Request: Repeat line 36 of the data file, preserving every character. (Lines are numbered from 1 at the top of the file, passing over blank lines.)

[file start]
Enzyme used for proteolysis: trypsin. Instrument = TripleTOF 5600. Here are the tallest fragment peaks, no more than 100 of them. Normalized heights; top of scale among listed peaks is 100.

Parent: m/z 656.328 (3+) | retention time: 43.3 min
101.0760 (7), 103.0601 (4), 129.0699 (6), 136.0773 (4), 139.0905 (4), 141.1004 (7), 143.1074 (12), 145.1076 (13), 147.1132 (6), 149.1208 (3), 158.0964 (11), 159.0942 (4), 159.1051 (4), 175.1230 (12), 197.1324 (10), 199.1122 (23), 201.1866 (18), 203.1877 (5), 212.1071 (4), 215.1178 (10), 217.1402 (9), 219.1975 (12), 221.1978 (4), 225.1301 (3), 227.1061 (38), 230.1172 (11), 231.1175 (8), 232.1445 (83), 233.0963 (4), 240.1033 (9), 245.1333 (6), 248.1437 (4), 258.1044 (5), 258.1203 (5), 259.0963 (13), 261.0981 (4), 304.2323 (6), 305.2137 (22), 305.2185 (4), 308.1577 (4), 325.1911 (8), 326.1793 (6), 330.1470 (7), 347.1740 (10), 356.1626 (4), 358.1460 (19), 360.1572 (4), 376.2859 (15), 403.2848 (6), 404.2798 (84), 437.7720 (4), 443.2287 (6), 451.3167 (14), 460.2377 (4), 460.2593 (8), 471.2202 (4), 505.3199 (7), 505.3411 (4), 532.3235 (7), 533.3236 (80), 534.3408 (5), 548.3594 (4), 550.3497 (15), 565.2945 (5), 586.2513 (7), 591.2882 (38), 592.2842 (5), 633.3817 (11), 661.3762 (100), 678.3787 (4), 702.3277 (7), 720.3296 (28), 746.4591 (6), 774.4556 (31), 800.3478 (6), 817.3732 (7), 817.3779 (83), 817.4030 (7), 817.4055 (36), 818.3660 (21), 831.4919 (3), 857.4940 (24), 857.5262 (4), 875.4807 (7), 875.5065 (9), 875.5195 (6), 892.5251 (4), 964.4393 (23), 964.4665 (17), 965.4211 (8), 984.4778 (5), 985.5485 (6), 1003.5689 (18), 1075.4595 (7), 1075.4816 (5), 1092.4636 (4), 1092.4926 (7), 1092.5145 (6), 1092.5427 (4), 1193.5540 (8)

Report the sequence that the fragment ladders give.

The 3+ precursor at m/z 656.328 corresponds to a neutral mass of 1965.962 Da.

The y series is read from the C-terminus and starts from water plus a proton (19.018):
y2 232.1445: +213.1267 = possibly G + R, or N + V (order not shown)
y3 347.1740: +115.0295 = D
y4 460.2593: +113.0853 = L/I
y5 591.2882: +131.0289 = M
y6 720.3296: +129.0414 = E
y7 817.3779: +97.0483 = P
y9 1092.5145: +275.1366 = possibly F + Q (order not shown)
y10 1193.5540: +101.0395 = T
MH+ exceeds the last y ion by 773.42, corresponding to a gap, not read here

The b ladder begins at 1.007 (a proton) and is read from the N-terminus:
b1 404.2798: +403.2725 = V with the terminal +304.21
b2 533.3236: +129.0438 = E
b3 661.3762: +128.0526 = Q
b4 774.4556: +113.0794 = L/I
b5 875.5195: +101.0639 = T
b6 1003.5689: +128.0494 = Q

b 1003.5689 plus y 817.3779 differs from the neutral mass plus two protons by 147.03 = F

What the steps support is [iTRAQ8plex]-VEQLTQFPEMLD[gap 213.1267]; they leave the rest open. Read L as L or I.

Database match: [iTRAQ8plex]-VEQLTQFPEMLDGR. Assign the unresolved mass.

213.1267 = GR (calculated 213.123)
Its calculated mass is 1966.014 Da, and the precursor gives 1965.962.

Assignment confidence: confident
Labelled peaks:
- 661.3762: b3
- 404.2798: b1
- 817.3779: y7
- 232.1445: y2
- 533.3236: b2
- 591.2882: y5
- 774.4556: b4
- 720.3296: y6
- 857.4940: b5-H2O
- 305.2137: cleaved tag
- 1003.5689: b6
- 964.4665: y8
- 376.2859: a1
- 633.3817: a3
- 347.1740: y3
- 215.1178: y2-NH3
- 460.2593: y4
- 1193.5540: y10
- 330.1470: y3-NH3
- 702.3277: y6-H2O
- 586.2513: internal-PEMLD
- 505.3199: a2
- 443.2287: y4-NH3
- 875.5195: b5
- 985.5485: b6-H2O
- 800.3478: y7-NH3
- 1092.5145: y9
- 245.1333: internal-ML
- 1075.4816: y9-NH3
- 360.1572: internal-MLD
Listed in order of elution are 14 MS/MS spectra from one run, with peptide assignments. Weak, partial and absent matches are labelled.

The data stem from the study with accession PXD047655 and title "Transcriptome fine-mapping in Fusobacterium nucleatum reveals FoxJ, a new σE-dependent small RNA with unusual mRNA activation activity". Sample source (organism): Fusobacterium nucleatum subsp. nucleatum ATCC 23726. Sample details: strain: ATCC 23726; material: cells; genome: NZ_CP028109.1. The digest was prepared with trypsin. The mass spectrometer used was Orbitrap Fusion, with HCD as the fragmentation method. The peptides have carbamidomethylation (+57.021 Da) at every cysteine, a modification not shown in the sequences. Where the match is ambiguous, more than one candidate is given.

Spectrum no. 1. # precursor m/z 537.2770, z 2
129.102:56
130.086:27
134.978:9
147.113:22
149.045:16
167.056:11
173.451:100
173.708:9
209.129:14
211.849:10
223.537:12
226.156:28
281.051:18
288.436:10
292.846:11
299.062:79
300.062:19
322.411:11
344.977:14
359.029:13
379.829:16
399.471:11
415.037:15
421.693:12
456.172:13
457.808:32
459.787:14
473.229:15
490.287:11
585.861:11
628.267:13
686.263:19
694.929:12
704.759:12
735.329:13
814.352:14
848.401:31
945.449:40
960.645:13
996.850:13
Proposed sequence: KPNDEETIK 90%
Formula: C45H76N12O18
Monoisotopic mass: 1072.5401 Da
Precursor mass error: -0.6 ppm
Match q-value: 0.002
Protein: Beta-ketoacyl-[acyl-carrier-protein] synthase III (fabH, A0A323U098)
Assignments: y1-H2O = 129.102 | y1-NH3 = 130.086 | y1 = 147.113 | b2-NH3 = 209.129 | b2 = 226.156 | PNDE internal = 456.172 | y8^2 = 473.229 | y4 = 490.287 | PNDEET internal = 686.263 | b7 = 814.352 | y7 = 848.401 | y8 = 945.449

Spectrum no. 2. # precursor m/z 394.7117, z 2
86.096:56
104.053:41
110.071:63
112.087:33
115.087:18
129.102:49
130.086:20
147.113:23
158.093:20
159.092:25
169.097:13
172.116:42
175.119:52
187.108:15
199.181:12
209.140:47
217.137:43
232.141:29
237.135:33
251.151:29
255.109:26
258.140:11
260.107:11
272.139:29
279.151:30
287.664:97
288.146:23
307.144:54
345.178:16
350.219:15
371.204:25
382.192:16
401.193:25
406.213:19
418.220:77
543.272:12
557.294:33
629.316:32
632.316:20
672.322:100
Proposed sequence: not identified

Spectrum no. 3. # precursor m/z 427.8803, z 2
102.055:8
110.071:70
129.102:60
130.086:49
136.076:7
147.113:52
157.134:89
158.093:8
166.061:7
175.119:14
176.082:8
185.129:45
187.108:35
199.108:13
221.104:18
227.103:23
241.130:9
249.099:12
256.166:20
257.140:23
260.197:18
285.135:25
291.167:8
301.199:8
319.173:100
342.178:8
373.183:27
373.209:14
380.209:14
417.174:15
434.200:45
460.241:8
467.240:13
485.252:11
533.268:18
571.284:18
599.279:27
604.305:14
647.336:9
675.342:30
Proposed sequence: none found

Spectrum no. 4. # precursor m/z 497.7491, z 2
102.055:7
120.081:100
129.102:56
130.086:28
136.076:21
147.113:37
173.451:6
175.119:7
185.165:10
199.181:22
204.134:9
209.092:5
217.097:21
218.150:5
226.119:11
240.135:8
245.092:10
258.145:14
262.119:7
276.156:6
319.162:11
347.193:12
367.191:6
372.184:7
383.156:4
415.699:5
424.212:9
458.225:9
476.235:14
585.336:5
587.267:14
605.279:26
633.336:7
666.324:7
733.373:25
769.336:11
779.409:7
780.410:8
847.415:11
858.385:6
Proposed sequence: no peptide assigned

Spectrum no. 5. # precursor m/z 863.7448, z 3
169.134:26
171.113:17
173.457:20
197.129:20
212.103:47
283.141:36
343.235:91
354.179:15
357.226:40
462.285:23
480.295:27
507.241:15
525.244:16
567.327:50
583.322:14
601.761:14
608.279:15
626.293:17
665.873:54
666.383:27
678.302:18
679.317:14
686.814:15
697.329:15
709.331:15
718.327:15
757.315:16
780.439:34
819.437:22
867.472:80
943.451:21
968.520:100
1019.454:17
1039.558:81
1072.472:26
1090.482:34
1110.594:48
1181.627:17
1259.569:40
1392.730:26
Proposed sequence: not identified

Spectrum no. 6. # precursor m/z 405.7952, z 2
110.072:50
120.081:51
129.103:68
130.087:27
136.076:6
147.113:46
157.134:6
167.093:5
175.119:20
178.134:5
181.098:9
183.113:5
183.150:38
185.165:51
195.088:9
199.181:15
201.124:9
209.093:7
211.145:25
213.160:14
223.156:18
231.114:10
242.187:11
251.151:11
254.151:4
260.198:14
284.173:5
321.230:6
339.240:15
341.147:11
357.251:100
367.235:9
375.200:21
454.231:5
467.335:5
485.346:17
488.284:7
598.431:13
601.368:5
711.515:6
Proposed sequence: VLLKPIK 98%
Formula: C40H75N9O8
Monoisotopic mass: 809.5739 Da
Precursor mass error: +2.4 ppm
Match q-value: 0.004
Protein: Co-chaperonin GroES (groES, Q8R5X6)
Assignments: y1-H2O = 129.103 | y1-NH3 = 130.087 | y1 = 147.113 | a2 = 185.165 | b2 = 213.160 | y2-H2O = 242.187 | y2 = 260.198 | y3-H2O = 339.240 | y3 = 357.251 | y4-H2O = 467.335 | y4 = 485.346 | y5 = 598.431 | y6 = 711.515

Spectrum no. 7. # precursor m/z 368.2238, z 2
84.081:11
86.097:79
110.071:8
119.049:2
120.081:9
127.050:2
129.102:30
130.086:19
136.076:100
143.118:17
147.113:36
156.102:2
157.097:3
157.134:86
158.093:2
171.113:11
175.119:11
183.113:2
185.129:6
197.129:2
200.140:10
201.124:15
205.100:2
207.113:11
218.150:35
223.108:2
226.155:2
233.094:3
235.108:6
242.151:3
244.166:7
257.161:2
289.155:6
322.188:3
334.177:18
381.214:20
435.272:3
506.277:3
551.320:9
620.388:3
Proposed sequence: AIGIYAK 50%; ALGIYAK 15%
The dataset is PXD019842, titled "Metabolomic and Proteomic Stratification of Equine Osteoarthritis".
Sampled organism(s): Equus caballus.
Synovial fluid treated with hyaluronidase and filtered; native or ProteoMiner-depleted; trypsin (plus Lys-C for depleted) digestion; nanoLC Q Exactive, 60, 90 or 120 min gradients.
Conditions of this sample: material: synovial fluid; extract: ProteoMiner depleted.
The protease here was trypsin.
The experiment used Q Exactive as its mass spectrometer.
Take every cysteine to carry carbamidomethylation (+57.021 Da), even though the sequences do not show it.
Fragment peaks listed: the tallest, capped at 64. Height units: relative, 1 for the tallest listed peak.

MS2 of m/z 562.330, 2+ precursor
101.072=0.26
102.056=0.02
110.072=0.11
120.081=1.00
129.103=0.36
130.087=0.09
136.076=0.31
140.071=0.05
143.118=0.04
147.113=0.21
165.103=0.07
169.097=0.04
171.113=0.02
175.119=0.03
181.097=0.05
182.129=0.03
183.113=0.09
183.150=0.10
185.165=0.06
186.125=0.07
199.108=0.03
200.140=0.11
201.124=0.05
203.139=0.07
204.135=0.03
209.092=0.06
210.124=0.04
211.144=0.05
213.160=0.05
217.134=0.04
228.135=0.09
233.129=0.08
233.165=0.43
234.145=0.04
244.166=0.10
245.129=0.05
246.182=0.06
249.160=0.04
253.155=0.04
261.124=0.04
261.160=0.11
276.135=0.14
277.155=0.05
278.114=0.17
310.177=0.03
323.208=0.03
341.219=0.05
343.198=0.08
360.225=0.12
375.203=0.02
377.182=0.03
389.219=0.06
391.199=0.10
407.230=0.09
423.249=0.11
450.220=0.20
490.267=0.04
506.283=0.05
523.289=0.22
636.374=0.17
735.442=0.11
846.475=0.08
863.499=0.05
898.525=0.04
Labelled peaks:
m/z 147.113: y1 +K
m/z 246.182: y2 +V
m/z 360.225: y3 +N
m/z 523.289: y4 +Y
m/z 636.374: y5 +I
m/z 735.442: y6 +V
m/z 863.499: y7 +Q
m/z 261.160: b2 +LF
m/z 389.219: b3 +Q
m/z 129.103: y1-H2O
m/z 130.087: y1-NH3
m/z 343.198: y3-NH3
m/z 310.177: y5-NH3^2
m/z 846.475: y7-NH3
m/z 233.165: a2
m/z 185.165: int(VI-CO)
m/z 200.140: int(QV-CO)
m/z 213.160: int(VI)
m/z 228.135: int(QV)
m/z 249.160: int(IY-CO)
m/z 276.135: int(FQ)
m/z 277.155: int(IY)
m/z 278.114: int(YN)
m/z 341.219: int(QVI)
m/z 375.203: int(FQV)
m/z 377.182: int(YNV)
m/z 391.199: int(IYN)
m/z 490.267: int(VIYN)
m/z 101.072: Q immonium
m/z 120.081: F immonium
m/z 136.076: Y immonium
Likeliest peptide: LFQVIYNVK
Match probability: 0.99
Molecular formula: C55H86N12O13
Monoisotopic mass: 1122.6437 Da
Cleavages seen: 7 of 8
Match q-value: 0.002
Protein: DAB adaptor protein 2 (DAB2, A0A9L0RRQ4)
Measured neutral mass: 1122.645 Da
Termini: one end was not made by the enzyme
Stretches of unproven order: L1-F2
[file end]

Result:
- 774.4556: b4